By Jeffrey Hedquist
“You’re traveling through another dimension—a dimension not only of sight and sound, but of mind—a journey into a wondrous land whose boundaries are that of imagination. That’s the signpost up ahead. Your next stop…the Twilight Zone.”
Remember those words? It wasn’t just Rod Serling’s distinctive delivery or the music that made it so compelling, but the fact that it was about us, the audience. Try reading it in the first or third person. It just doesn’t have the same impact. The same is true of narrative commercials. Using the second person perspective allows the listener to make the commercial theirs. Try replacing the “I, he, she, and they” pronouns with “you” in a few of your spots. It will force you to rewrite them and might make them more interesting. As you do, be careful not to tell people what to do, but suggest, intrigue, let them find themselves in the stories.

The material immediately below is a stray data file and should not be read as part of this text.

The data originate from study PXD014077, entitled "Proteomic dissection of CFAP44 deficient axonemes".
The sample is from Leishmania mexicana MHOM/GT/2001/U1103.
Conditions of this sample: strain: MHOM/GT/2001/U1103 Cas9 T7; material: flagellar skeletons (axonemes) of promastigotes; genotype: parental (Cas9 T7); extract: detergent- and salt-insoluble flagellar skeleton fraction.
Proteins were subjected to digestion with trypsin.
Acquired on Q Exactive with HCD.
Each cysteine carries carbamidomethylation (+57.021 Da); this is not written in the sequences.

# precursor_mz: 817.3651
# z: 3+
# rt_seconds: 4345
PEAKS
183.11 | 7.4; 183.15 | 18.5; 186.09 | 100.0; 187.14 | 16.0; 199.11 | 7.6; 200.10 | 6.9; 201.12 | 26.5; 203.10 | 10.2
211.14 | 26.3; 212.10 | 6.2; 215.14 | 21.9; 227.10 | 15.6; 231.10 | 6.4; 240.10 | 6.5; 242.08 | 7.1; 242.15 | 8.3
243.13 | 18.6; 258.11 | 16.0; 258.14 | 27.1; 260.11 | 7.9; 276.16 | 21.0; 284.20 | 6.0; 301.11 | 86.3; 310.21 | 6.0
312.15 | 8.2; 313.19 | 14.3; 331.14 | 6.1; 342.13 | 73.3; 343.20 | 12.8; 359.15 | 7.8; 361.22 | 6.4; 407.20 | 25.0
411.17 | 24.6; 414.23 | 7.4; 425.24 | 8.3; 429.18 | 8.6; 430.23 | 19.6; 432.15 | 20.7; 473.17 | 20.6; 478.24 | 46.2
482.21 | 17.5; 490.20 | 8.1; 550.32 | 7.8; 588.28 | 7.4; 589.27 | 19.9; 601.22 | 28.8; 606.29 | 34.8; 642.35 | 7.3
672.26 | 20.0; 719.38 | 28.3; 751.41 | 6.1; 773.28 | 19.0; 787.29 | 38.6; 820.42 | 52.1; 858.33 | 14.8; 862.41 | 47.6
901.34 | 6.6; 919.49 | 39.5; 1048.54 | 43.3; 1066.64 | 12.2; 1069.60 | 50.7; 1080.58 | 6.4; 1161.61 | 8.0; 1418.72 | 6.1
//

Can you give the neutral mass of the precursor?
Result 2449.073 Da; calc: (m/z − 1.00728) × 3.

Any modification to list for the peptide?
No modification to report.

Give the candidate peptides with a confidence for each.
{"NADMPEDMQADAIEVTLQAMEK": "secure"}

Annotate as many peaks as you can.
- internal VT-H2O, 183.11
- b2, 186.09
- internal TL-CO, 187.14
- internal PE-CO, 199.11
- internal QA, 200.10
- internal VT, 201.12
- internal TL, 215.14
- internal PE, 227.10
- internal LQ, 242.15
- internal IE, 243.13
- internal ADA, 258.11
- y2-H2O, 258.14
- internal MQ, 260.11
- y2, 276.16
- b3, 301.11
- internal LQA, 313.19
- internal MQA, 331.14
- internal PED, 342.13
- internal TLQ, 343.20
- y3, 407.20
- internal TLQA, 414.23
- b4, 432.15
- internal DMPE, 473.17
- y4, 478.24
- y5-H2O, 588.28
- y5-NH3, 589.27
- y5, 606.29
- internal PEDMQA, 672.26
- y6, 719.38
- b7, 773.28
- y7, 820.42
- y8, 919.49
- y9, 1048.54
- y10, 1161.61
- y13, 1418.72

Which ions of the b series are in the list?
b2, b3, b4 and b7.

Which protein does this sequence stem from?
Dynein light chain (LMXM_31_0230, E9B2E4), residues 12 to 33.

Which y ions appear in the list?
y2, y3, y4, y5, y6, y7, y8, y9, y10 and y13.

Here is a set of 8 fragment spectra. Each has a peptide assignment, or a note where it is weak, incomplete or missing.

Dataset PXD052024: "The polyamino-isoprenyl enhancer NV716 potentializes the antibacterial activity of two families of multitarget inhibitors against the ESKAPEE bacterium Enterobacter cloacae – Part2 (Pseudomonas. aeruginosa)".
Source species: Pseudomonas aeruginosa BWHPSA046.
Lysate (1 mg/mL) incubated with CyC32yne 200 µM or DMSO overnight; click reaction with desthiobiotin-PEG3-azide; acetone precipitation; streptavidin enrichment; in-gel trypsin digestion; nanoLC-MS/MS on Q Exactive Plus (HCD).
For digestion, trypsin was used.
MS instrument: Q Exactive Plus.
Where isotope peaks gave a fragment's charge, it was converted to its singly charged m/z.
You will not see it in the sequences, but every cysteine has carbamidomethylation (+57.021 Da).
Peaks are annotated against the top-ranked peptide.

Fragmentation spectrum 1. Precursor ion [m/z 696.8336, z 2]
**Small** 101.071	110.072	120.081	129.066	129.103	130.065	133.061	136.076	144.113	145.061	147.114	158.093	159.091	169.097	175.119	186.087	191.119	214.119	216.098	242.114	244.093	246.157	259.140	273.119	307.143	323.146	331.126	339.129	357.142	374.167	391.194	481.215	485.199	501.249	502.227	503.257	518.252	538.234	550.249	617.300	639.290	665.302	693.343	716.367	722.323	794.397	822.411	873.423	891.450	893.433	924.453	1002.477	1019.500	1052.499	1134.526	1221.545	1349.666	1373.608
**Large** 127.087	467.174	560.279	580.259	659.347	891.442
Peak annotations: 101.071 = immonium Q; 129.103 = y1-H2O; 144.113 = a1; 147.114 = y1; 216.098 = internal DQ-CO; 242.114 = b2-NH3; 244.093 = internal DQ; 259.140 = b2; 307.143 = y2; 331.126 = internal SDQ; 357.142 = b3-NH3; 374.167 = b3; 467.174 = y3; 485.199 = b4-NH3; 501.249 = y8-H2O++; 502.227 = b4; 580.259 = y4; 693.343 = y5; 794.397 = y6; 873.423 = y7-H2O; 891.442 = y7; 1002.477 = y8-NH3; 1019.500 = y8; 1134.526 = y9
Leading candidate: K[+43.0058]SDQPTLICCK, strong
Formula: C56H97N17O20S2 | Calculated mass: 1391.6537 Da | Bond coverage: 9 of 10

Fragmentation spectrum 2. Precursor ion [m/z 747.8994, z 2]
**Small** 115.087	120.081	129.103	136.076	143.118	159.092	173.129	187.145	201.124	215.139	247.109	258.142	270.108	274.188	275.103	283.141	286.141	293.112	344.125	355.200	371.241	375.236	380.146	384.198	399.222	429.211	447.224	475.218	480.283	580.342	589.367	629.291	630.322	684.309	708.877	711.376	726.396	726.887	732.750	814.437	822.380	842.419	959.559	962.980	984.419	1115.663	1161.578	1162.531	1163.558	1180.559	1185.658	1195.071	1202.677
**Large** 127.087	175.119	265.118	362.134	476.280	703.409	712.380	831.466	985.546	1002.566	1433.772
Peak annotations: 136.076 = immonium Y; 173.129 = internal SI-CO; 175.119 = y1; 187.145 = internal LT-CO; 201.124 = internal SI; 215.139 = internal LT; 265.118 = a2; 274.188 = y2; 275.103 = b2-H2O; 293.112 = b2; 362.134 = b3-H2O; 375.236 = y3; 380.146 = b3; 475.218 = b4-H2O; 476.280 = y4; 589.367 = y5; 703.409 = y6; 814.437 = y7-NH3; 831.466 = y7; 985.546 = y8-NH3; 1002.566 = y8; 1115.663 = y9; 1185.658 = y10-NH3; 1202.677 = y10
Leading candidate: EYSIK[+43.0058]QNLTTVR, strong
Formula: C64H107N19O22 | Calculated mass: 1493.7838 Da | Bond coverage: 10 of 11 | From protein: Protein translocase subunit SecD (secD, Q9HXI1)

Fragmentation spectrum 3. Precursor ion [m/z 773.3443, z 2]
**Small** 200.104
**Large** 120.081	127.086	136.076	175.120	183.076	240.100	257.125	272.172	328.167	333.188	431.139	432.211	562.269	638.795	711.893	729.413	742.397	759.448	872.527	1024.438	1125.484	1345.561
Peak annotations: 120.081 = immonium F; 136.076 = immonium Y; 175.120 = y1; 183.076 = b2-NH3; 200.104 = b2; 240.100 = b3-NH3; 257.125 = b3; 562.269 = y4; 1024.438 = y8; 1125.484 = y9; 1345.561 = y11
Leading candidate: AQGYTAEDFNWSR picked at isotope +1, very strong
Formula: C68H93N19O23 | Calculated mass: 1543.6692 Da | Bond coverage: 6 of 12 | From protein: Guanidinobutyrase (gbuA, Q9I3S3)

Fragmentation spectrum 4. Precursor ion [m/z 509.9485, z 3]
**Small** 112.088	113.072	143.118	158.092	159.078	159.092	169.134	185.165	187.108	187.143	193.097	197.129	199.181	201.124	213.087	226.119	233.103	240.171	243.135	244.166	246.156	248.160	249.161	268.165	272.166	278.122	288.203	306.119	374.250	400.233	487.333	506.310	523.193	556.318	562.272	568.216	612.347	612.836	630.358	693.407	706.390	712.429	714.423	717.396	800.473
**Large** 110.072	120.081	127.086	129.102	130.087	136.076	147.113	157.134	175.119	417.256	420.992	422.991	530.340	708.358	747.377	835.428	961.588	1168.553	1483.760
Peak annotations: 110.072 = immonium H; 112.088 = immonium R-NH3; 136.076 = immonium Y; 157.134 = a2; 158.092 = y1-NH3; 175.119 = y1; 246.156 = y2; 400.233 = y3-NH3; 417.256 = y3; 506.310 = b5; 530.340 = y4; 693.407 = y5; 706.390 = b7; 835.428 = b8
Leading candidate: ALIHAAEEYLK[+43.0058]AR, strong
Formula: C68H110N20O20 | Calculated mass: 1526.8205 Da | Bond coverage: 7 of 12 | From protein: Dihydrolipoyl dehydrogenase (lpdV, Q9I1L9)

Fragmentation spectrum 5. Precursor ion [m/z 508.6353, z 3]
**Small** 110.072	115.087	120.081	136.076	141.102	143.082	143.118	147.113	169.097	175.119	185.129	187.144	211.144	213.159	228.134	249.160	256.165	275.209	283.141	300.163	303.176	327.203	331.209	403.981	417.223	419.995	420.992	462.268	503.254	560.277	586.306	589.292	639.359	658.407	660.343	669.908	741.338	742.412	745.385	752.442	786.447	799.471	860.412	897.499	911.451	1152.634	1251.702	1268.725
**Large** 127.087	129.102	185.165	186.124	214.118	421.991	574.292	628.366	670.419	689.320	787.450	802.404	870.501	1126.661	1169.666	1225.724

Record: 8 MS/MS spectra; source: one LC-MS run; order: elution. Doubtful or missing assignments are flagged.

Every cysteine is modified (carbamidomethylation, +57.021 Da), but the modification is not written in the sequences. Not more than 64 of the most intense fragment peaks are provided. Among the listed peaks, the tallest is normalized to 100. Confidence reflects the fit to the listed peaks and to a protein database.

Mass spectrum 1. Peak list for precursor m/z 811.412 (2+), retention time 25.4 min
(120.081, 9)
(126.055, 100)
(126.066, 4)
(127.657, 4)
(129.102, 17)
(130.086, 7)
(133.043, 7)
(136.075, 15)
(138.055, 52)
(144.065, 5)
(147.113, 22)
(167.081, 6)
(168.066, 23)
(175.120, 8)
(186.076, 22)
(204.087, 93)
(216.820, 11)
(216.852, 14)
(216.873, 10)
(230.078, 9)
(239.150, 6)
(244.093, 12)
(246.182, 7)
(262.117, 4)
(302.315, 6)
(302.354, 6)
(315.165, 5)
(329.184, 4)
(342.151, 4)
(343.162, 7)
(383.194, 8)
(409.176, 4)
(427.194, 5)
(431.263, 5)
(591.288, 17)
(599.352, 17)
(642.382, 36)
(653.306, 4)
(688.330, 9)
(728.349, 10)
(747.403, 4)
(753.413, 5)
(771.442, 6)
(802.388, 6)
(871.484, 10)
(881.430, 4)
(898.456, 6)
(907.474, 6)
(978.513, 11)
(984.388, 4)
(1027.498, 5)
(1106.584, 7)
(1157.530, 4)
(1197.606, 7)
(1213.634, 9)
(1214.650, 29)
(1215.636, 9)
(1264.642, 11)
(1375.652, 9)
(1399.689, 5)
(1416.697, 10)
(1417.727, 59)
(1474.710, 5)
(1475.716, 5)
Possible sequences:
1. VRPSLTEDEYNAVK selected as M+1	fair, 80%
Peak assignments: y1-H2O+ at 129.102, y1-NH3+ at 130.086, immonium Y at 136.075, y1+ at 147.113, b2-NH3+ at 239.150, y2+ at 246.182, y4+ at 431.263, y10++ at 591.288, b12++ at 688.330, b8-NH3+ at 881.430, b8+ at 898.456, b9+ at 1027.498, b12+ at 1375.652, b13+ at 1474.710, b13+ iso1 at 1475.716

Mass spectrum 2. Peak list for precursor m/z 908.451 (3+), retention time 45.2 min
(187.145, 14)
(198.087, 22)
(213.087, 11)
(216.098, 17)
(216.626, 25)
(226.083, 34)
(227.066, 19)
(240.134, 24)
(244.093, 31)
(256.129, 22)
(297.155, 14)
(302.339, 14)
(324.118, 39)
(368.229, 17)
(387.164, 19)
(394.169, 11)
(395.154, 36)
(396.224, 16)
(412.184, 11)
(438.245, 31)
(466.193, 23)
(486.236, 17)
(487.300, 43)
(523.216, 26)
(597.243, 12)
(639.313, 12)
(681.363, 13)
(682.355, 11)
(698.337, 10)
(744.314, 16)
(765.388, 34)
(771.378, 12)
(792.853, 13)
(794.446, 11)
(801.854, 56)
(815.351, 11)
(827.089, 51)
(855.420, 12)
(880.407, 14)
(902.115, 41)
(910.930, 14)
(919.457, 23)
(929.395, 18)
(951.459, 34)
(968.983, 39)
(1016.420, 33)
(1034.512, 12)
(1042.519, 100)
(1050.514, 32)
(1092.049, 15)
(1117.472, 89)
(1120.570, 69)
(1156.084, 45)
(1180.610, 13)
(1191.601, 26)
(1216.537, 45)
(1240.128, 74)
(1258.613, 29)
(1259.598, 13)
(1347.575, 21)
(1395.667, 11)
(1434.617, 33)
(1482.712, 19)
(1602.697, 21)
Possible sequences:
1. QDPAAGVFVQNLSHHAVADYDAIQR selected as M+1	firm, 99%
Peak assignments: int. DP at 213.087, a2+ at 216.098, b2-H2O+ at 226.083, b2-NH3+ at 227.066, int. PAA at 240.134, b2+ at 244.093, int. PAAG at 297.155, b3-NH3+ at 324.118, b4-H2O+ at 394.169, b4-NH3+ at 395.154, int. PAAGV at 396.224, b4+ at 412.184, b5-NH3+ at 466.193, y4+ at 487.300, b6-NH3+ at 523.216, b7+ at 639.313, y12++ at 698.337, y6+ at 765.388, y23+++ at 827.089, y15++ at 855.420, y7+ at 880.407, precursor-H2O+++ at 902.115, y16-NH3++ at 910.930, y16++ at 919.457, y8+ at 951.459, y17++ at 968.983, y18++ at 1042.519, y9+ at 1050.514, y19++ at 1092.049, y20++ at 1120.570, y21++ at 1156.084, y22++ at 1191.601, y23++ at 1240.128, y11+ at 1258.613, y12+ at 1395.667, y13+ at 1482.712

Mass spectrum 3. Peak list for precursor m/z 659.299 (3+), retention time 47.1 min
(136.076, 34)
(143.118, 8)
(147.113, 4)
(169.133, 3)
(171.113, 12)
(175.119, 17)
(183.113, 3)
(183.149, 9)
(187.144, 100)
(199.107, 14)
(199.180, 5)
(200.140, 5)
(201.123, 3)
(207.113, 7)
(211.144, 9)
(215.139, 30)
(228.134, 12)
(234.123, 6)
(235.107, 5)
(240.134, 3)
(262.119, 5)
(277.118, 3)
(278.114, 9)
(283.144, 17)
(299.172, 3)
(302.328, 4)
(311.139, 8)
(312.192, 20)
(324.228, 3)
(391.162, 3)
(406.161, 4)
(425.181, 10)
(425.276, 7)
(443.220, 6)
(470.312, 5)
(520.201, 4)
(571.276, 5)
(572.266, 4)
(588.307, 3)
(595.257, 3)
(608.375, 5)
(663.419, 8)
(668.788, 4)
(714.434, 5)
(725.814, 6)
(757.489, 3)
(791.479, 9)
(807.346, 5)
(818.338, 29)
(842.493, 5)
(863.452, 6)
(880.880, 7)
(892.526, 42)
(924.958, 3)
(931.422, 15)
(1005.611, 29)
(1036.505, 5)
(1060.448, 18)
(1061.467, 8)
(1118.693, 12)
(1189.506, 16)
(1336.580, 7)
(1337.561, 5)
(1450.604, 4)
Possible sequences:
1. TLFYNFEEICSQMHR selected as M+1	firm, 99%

If your storyteller is a representative of the demographic or psychographic group you’re trying to reach, then first person can be very effective, so there are no hard and fast rules here.
Third person can be used effectively to denote those who are “not like us,” who didn’t have the foresight to visit the advertiser, or buy the product.
© 2001 Hedquist Productions, Inc.